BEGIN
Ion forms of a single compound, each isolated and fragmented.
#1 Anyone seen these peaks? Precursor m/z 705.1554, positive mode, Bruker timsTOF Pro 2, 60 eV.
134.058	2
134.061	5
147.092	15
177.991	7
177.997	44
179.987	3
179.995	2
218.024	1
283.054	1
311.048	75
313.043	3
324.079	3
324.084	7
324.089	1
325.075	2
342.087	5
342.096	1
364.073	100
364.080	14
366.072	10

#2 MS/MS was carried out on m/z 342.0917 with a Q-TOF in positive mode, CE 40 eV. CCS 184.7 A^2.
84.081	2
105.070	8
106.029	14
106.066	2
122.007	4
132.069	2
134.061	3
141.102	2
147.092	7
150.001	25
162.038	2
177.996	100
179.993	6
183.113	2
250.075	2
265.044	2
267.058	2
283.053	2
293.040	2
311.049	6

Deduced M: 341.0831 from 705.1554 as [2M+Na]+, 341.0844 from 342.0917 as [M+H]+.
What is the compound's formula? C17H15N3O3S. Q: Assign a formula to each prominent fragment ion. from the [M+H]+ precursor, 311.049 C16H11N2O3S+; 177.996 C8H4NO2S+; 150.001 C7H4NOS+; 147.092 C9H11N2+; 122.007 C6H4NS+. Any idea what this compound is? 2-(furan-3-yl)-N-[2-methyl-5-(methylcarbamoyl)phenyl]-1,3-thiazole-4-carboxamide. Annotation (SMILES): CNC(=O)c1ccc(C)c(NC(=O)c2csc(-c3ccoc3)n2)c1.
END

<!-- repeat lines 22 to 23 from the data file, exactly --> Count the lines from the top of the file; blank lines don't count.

366.072	10

#2 MS/MS was carried out on m/z 342.0917 with a Q-TOF in positive mode, CE 40 eV. CCS 184.7 A^2.